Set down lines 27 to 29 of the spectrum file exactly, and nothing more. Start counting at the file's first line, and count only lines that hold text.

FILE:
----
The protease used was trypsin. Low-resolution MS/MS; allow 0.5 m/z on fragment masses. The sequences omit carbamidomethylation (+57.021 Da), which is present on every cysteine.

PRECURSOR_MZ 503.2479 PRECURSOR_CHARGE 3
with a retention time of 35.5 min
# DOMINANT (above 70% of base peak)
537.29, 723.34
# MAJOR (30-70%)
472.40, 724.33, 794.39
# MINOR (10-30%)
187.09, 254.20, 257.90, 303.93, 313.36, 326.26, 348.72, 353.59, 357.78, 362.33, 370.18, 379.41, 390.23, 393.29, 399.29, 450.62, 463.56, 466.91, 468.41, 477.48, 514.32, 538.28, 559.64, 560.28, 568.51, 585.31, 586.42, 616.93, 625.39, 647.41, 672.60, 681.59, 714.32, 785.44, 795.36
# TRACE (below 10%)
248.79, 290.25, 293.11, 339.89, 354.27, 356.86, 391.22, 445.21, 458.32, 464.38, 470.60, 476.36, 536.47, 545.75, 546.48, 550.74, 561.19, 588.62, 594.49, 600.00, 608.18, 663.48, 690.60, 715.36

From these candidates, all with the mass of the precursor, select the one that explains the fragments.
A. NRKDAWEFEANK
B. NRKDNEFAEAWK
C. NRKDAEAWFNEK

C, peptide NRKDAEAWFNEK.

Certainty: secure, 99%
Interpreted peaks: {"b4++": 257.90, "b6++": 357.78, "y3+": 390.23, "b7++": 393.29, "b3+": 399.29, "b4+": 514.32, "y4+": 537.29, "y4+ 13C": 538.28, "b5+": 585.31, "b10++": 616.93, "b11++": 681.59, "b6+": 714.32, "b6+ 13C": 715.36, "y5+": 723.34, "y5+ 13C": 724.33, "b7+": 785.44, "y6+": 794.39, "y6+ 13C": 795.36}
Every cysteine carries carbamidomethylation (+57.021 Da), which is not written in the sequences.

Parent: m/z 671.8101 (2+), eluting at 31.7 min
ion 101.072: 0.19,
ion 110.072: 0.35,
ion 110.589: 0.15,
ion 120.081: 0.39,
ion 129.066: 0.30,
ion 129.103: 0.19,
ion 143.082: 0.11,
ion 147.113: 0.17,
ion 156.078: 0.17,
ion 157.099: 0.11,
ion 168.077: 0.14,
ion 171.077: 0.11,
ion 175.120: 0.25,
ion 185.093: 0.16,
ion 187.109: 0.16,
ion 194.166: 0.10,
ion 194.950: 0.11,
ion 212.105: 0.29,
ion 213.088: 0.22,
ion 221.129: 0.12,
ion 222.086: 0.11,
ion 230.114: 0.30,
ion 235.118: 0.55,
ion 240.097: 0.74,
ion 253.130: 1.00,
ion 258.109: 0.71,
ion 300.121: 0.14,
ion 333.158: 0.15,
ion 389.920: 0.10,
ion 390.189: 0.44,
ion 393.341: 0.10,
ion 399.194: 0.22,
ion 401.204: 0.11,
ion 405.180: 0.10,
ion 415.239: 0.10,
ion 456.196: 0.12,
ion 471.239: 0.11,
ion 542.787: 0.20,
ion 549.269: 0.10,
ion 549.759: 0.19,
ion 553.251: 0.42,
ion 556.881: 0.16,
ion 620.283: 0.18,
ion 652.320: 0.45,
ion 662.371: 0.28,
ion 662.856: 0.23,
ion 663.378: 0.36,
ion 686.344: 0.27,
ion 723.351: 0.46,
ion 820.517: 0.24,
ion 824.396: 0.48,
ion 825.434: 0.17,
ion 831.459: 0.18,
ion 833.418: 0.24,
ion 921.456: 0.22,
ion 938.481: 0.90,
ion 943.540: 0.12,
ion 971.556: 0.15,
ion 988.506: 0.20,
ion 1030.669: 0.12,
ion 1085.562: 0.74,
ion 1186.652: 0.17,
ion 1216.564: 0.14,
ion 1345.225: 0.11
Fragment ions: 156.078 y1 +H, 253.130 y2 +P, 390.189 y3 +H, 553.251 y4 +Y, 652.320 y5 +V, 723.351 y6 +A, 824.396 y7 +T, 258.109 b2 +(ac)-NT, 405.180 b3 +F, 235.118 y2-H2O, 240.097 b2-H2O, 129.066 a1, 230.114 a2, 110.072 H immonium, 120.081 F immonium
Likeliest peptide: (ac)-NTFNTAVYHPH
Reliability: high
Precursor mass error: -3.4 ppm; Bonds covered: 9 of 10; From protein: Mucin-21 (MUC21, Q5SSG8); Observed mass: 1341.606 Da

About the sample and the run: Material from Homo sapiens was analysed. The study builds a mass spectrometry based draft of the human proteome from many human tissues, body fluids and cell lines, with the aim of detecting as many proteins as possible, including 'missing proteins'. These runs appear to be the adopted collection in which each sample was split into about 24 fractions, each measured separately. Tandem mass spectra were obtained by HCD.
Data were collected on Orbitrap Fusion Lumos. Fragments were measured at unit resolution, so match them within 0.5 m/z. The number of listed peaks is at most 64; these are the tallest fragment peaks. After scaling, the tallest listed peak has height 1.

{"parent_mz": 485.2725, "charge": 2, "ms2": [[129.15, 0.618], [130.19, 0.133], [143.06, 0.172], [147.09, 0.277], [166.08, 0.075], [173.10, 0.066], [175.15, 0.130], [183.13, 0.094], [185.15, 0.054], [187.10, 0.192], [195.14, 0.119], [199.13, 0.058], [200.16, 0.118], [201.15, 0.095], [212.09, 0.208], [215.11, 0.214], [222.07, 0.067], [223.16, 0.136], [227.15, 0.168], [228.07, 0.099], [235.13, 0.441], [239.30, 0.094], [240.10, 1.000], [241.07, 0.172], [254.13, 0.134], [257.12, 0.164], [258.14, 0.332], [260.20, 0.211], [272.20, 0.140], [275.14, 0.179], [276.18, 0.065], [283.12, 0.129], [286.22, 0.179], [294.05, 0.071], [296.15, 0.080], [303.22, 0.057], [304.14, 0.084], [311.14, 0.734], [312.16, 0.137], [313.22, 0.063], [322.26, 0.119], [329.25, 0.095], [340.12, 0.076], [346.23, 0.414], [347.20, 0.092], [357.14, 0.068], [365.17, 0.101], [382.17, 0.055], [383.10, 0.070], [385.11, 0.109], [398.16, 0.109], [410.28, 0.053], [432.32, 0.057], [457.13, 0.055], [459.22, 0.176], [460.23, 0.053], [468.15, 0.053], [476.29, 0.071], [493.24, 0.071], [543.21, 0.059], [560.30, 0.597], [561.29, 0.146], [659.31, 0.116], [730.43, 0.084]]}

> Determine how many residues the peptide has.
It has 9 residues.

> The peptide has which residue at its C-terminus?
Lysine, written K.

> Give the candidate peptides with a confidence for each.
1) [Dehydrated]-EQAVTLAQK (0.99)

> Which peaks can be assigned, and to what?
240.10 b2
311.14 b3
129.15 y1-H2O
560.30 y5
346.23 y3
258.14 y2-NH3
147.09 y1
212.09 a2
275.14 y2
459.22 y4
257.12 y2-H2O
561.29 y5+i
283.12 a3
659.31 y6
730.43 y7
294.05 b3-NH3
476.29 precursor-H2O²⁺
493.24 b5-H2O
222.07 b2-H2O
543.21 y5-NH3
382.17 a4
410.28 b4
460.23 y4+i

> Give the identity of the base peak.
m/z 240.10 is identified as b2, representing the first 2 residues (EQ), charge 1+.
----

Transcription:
ion 143.082: 0.11,
ion 147.113: 0.17,
ion 156.078: 0.17,